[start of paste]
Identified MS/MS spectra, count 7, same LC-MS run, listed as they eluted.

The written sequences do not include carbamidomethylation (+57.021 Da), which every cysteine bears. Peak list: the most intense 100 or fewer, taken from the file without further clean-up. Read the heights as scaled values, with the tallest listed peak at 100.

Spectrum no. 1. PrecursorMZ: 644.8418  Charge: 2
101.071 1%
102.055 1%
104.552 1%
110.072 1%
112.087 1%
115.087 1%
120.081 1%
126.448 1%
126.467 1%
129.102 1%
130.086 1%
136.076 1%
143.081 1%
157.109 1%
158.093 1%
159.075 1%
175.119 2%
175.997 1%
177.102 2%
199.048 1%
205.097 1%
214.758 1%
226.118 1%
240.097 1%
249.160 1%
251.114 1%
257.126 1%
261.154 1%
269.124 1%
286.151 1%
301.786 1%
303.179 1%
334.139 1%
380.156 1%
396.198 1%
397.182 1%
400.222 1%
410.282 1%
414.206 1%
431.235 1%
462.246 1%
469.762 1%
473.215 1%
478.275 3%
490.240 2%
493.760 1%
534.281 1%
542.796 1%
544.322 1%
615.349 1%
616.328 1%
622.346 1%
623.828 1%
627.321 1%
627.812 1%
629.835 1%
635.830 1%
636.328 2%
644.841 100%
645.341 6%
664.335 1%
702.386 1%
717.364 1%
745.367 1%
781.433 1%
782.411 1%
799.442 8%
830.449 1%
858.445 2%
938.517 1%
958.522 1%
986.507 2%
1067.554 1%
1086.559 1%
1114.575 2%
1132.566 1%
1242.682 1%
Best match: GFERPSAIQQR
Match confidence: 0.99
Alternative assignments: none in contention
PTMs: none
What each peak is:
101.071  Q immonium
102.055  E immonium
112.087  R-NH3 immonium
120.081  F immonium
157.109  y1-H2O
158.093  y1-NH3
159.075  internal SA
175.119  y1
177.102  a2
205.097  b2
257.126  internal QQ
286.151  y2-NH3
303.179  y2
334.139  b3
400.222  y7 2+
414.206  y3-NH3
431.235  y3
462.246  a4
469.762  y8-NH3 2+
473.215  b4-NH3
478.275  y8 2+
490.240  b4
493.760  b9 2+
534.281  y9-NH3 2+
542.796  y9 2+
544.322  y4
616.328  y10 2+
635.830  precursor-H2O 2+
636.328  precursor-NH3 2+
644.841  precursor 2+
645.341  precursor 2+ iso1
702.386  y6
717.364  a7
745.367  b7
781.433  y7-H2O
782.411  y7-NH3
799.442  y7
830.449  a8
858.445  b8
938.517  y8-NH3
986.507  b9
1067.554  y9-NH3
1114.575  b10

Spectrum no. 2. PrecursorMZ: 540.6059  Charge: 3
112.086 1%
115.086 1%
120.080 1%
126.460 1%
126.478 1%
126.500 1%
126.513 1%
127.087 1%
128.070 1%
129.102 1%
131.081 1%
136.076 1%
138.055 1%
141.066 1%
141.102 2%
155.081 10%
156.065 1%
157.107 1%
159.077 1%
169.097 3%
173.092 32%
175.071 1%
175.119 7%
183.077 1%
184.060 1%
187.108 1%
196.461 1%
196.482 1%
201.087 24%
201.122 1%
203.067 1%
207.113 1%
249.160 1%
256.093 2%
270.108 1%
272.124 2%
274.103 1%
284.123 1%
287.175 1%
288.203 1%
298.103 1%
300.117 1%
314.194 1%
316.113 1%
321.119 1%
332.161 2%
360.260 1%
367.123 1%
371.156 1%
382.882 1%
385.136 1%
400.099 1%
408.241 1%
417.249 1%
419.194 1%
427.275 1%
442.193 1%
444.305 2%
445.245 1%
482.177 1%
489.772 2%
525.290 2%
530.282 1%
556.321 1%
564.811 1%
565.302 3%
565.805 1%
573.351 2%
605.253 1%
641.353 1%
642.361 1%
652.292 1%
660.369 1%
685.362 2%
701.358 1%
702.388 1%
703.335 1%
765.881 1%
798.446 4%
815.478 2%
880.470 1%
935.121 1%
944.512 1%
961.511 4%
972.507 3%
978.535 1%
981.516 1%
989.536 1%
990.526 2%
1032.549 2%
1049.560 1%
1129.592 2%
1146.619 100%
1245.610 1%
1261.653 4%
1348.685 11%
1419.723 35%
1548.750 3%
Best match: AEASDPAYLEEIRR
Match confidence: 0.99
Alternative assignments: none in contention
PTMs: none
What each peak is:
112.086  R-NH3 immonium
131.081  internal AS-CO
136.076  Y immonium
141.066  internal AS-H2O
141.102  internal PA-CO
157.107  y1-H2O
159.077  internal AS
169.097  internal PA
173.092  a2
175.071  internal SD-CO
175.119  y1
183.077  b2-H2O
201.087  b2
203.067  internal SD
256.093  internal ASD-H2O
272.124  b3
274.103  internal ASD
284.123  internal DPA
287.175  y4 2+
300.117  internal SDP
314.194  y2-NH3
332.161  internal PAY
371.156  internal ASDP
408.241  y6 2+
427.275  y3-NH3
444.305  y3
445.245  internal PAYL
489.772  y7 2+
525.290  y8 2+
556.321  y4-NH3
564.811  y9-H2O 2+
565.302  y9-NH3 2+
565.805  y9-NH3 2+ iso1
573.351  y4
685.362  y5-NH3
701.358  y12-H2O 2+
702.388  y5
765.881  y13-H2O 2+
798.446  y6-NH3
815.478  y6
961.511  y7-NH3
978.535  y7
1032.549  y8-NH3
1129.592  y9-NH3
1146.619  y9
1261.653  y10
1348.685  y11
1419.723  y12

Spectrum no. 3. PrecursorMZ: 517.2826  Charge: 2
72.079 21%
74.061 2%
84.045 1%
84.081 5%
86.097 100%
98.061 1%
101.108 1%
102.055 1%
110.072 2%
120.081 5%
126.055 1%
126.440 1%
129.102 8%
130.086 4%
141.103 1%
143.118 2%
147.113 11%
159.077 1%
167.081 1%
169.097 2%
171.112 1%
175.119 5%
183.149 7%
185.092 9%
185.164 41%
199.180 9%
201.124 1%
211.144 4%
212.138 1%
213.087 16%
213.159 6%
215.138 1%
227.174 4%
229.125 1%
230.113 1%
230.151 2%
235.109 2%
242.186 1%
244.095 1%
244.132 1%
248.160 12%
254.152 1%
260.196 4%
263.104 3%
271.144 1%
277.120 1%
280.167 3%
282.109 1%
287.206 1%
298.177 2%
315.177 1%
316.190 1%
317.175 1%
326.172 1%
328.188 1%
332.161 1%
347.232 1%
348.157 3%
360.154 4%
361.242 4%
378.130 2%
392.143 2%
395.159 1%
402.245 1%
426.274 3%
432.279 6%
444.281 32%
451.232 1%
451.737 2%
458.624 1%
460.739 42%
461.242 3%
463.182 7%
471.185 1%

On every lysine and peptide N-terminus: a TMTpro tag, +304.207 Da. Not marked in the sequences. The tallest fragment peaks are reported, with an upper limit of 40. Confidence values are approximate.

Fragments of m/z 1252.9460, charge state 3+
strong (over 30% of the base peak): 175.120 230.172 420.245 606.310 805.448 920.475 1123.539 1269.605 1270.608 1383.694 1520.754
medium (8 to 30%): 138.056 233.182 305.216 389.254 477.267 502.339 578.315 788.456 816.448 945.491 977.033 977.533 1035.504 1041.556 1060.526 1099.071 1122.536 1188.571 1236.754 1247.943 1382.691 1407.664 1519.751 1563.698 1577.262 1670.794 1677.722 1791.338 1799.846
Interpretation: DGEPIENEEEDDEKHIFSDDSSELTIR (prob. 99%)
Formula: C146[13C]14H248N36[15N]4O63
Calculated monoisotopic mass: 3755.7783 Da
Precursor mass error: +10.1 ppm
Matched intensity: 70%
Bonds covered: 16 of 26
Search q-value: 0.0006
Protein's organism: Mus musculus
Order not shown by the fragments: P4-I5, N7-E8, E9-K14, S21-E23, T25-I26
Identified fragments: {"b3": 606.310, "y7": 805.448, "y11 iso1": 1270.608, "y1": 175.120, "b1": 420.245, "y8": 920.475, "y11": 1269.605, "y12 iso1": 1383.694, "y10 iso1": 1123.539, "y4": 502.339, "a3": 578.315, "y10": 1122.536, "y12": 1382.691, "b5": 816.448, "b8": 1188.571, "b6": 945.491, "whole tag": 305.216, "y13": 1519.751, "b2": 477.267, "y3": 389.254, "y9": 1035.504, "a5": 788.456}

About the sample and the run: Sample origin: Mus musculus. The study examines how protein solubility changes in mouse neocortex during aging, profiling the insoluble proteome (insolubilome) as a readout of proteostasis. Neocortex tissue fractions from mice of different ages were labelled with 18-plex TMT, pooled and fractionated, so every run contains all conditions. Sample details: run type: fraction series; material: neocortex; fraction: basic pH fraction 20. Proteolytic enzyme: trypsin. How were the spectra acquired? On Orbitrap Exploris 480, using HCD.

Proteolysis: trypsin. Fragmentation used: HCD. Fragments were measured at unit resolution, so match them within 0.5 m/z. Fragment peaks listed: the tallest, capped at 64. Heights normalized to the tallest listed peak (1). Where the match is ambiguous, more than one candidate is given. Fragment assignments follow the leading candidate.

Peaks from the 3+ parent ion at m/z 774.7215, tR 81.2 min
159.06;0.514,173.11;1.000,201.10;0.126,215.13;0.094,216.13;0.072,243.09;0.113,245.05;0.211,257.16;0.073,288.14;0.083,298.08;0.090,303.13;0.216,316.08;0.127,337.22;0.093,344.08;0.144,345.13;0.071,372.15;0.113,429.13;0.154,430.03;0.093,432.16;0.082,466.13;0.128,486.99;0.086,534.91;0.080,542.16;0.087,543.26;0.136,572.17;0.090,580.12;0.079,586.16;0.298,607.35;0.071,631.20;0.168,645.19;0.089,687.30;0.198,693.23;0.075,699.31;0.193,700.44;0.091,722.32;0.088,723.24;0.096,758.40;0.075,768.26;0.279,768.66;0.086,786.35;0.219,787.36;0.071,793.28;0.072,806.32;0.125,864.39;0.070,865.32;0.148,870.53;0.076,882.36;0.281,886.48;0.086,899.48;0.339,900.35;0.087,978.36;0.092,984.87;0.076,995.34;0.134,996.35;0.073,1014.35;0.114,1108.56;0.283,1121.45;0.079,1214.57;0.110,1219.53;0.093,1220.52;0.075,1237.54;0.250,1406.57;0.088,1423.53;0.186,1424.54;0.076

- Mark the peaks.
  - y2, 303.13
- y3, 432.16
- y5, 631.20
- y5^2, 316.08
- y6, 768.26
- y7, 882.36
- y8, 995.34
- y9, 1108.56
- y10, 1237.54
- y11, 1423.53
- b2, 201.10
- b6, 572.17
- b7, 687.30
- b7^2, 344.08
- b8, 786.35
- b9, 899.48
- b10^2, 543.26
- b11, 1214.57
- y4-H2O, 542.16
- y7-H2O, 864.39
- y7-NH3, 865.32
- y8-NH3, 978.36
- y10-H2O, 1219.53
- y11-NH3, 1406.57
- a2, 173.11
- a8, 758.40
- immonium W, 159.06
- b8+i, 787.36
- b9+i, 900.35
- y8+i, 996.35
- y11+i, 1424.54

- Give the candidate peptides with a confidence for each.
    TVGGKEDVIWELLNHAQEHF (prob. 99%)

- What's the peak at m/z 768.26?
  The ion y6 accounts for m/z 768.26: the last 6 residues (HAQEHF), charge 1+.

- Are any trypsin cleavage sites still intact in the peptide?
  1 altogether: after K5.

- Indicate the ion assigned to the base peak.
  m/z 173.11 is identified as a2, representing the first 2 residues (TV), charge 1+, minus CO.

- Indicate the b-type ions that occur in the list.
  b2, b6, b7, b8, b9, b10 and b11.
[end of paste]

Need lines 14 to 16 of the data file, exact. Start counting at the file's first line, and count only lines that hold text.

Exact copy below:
130.086 1%
136.076 1%
143.081 1%